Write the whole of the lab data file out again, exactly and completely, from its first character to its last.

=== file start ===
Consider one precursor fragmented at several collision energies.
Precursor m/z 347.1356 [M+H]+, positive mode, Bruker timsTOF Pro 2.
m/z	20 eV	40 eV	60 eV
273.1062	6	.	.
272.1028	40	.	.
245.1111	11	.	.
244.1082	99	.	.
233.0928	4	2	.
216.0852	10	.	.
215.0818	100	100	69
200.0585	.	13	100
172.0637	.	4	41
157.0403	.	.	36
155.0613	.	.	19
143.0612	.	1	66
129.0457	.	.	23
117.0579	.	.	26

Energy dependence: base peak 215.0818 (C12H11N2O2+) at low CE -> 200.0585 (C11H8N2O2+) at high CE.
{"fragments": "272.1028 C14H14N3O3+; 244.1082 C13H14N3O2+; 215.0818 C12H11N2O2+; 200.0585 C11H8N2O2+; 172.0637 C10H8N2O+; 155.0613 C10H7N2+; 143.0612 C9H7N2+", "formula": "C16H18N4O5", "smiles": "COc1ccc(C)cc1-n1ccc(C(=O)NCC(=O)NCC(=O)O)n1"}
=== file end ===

Consider one precursor fragmented at several collision energies.
Precursor m/z 347.1356 [M+H]+, positive mode, Bruker timsTOF Pro 2.
m/z	20 eV	40 eV	60 eV
273.1062	6	.	.
272.1028	40	.	.
245.1111	11	.	.
244.1082	99	.	.
233.0928	4	2	.
216.0852	10	.	.
215.0818	100	100	69
200.0585	.	13	100
172.0637	.	4	41
157.0403	.	.	36
155.0613	.	.	19
143.0612	.	1	66
129.0457	.	.	23
117.0579	.	.	26

Energy dependence: base peak 215.0818 (C12H11N2O2+) at low CE -> 200.0585 (C11H8N2O2+) at high CE.
{"fragments": "272.1028 C14H14N3O3+; 244.1082 C13H14N3O2+; 215.0818 C12H11N2O2+; 200.0585 C11H8N2O2+; 172.0637 C10H8N2O+; 155.0613 C10H7N2+; 143.0612 C9H7N2+", "formula": "C16H18N4O5", "smiles": "COc1ccc(C)cc1-n1ccc(C(=O)NCC(=O)NCC(=O)O)n1"}